In order to prepare for his friend’s surgery, Biber corresponded with surgeons at Johns Hopkins and used the hand-drawn notes that a surgeon sent him as a guide. Biber’s initial surgery was apparently a success, and word quickly spread that a doctor in Trinidad was not only willing to do SRS but was a good, thoughtful practitioner. This latter point was incredibly important, as people seeking SRS in the 1960s and 1970s could not be sure if their surgeon was a quack or running a so-called chop shop. Even when an individual found a competent, reputable surgeon, most patients had to endure the contempt of the doctors and hospital staff. By contrast, those who had surgery at Trinidad’s Mt. San Rafael Hospital reported a welcoming atmosphere.
As the number of patients seeking SRS from Biber steadily increased, he held a meeting with local religious leaders concerning the nature of the surgeries. Overall, the town’s reaction to his practice was muted. Most residents realized that SRS procedures were a great boon to the local economy. SRS was and remains incredibly expensive. Patients had to pay for their procedures in cash because no insurance plans covered SRS. This policy meant an influx of business not only for the hospital but also for the community, as patients and their supporters patronized local businesses during their stay in Trinidad.
Initially, the majority of Biber’s patients were men seeking surgical reassignment as women. Some psychologists speculated that there were simply more men who wanted the surgery than women. In recent years, it has become apparent that there are an equal number of women seeking the procedure and that for decades the high price tag of the surgery was prohibitive to many women. By the late 1970s, Biber and other surgeons offering SRS developed a protocol for diagnosing and treating transsexuals and ensuring responsible medical treatment. For instance, the standards of care require that SRS not be offered on demand. Before having surgery, a person must undergo several psychological evaluations and live as their desired gender for at least a year. Biber also interviewed his prospective clients before personally deciding whether or not to perform their surgeries.
The media quickly dubbed Trinidad the “sex-change capital of the world.” Some residents laughed off or embraced the label, while others protested that Trinidad’s history did not begin and end with Biber’s SRS procedures. In many media stories about Biber, reporters often failed to overcome their own misconceptions or preconceived notions about what sort of town would support a surgeon like Biber. Some reporters seemed to admire Biber and Trinidad—including Geraldo Rivera, who observed a surgery while researching a story for his patently sensationalist television program. Rivera appeared to be impressed by what he witnessed in Biber’s practice, describing the doctor as “a very amazing man” and “a Renaissance man.”
In 1990 Biber ran for a seat on the Las Animas County Board of Commissioners that had been suddenly vacated following a recall election. In the midst of the election contest, some of Biber’s political rivals took out an advertisement in The Trinidad Chronicle-News. In addition to taking issue with the doctor’s stance on various political issues, the ad took a swipe at the impact of the SRS procedures, asking the rhetorical question “over the past 20 years, what has his SPECIAL SURGERY on transsexuals done for the IMAGE of this community?” Biber smoothly responded with his own paid advertisement, which argued that his practice put Trinidad on the map for many Americans and that his patients “bring into the hospital coffers around $750,000 per year.” He concluded by praising the “intellectual tolerance exhibited by the people of Las Animas County to help me continue my work.” Biber won the seat by a comfortable margin.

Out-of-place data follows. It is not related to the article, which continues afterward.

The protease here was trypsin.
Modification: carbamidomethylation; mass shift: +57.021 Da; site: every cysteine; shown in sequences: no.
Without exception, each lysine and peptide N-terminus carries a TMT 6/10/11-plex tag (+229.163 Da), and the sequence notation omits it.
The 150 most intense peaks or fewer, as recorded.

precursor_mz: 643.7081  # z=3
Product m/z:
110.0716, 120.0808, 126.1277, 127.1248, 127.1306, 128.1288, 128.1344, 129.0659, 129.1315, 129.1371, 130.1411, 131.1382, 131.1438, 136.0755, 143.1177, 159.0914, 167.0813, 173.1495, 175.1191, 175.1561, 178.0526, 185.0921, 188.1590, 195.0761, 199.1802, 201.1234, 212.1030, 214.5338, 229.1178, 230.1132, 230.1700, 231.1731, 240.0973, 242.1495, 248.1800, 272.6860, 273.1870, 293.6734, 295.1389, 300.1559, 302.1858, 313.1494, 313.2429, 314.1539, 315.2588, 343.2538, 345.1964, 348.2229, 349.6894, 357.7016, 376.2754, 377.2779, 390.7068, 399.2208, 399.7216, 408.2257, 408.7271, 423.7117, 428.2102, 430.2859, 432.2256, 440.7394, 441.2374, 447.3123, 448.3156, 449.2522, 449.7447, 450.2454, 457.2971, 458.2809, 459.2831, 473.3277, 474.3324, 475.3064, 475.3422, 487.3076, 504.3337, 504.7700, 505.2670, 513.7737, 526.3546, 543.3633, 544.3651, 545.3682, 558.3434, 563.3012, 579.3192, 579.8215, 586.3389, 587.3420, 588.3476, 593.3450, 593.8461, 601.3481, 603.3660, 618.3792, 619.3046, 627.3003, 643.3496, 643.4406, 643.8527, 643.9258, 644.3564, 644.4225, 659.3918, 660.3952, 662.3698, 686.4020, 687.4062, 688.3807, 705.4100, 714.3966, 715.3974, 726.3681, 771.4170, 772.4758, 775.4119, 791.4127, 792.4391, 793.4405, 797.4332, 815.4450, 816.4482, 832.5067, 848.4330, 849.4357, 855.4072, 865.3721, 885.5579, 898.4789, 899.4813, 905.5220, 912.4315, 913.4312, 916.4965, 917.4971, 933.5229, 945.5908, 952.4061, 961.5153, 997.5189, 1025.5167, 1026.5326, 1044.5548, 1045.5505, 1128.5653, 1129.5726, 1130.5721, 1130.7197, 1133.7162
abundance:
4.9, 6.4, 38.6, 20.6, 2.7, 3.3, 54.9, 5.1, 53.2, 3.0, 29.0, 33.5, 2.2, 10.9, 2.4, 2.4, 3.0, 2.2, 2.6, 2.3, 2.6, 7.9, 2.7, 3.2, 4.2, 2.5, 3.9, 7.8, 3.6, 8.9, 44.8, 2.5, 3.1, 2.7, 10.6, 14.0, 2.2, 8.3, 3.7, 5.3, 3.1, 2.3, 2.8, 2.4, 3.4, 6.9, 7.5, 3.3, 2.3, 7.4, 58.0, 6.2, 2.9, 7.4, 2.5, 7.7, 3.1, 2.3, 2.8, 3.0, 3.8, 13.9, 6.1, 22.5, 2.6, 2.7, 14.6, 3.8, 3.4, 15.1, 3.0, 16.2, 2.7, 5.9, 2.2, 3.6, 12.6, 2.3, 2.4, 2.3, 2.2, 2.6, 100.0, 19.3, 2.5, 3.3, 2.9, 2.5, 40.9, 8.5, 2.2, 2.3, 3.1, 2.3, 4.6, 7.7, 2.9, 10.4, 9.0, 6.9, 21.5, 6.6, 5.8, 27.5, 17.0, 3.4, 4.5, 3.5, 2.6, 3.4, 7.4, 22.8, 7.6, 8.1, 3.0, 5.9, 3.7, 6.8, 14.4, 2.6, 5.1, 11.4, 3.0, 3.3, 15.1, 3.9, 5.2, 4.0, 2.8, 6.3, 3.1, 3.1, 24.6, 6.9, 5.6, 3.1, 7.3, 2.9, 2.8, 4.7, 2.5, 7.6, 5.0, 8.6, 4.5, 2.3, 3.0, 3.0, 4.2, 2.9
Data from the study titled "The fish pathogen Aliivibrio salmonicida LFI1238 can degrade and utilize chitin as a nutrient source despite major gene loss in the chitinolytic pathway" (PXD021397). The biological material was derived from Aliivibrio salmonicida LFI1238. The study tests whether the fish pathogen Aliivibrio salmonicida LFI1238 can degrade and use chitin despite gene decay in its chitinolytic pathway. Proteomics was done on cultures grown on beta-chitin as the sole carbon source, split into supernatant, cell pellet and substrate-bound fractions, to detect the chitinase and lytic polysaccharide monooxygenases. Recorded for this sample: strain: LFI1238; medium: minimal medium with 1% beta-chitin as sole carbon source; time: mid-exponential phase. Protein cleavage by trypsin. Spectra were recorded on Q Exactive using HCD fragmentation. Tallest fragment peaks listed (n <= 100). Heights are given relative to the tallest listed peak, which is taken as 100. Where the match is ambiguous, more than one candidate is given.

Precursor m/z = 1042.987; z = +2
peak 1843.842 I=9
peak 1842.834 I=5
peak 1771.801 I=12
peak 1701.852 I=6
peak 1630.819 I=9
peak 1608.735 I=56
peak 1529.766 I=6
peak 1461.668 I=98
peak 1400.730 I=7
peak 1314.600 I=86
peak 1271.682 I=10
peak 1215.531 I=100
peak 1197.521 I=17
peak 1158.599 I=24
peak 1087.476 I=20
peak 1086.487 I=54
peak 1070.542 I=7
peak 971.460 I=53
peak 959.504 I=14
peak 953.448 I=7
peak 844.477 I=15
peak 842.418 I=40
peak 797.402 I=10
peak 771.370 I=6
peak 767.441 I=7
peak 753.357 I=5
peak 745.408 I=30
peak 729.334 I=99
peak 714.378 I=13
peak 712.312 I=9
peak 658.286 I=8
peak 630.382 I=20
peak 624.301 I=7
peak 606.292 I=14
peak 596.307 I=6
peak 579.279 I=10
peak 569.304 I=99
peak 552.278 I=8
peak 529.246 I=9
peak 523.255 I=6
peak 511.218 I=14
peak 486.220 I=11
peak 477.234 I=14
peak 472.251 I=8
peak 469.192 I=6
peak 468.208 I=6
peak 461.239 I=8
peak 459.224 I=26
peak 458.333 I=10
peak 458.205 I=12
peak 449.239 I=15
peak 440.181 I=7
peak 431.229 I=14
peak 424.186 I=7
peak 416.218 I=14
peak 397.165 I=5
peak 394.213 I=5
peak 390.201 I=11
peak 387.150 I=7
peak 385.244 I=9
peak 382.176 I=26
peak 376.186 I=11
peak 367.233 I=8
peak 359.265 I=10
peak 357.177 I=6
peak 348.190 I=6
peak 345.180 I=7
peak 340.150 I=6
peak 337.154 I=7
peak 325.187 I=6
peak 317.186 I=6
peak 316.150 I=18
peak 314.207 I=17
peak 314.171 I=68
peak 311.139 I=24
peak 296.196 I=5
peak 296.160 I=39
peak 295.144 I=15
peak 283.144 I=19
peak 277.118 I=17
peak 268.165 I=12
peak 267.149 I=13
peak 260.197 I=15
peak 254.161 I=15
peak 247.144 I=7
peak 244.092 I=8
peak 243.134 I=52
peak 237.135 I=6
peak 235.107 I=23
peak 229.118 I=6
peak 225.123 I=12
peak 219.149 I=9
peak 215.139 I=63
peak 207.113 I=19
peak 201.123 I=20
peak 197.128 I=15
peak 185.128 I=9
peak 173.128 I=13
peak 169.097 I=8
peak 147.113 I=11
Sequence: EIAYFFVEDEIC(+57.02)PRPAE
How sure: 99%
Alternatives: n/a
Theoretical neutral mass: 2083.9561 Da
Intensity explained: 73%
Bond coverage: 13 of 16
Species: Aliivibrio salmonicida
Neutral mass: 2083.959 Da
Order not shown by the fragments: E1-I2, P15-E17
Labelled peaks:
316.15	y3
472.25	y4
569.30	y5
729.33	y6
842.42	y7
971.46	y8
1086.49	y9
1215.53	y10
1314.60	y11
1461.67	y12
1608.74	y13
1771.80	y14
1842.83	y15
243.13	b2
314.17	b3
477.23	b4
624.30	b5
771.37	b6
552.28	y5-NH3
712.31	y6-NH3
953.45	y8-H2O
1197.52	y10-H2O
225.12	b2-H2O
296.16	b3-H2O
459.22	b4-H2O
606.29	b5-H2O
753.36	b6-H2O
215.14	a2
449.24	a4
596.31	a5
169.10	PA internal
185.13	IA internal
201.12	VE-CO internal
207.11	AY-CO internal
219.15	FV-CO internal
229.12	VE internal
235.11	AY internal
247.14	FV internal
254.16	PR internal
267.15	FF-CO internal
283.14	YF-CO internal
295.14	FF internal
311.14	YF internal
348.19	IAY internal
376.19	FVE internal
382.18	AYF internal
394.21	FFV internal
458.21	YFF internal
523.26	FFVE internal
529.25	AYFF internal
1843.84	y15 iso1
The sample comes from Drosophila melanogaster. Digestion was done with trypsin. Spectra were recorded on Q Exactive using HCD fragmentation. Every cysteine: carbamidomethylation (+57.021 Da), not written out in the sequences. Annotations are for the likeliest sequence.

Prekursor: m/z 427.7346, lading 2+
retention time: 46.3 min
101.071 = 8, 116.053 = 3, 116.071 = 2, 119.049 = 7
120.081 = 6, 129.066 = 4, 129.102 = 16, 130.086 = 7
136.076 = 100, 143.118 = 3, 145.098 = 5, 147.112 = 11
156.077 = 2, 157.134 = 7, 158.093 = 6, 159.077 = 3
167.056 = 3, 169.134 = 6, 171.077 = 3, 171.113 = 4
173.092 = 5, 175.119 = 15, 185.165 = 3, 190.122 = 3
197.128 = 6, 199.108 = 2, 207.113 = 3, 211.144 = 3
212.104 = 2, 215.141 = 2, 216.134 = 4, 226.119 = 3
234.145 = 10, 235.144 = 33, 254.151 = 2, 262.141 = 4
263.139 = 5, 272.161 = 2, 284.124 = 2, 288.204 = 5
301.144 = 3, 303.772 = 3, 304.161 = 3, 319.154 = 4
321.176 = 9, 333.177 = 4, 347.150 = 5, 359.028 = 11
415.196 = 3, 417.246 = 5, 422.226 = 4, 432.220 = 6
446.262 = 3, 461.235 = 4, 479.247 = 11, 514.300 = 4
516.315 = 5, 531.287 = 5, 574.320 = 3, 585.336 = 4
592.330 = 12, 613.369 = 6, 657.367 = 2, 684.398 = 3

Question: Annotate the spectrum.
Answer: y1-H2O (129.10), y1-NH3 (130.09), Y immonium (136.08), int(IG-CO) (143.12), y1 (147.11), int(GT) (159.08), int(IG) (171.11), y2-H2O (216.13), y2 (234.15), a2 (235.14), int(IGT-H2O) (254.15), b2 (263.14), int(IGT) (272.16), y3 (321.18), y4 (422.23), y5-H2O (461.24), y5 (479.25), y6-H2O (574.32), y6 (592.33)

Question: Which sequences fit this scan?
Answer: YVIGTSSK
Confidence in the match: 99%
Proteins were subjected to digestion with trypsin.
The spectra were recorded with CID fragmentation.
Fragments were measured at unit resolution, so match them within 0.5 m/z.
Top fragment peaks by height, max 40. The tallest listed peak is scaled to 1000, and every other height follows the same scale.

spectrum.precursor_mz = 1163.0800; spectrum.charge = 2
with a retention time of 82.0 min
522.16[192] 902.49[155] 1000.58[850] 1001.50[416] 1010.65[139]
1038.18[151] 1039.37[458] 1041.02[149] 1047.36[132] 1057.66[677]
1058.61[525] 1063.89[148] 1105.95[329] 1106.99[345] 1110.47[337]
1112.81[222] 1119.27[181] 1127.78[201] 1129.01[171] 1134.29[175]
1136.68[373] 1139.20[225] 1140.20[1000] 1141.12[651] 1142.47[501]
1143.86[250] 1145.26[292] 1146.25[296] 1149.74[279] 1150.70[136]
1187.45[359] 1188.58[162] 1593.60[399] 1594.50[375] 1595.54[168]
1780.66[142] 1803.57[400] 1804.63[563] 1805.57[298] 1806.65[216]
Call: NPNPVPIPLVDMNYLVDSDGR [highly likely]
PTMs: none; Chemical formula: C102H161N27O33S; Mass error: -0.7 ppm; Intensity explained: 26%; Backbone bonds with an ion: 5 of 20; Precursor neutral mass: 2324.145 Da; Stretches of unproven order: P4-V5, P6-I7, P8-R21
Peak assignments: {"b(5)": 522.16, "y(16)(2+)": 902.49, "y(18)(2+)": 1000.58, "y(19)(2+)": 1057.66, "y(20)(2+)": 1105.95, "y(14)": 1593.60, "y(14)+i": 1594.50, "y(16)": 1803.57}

By 2000, fewer people sought out Biber for SRS procedures. As an increasing number of compassionate surgeons around the nation began performing the procedure, it was no longer necessary to make the journey to Trinidad. Biber also cut back on the number of procedures he performed, taking time for his family, ranch, and other pursuits. When Biber retired in 2003, he estimated that he had performed over 5,000 SRS procedures during his career. He also made it clear that his retirement was, in part, forced upon him. His malpractice insurance carrier left Colorado in 2002, and the costs of insuring an eighty-year-old practicing surgeon were prohibitively high.
Biber’s pioneering efforts that made Trinidad an SRS center did not end with his retirement. Dr. Marci Bowers, formerly based in Seattle, came to Trinidad as an obstetrician and gynecologist in early 2003. Throughout the late 1990s and early 2000s, Mt. San Rafael Hospital had struggled to offer a full complement of services to local residents and for a time had closed its doors to obstetrics. Bowers joined a reinvigorated OB/GYN staff, and within the first two weeks of her arrival, she had delivered four babies. Later that year, Bowers extended her practice to include SRS procedures, guaranteeing that a steady stream of transsexual people would continue to make the journey to Trinidad. On January 16, 2006, at age eighty-two, Stanley Biber succumbed to pneumonia.
Adapted from Modupe Labode, “Making the Journey to Trinidad: The Sex Reassignment Surgeries of Dr. Stanley Biber,” Colorado Heritage Magazine 24, no. 1 (2003).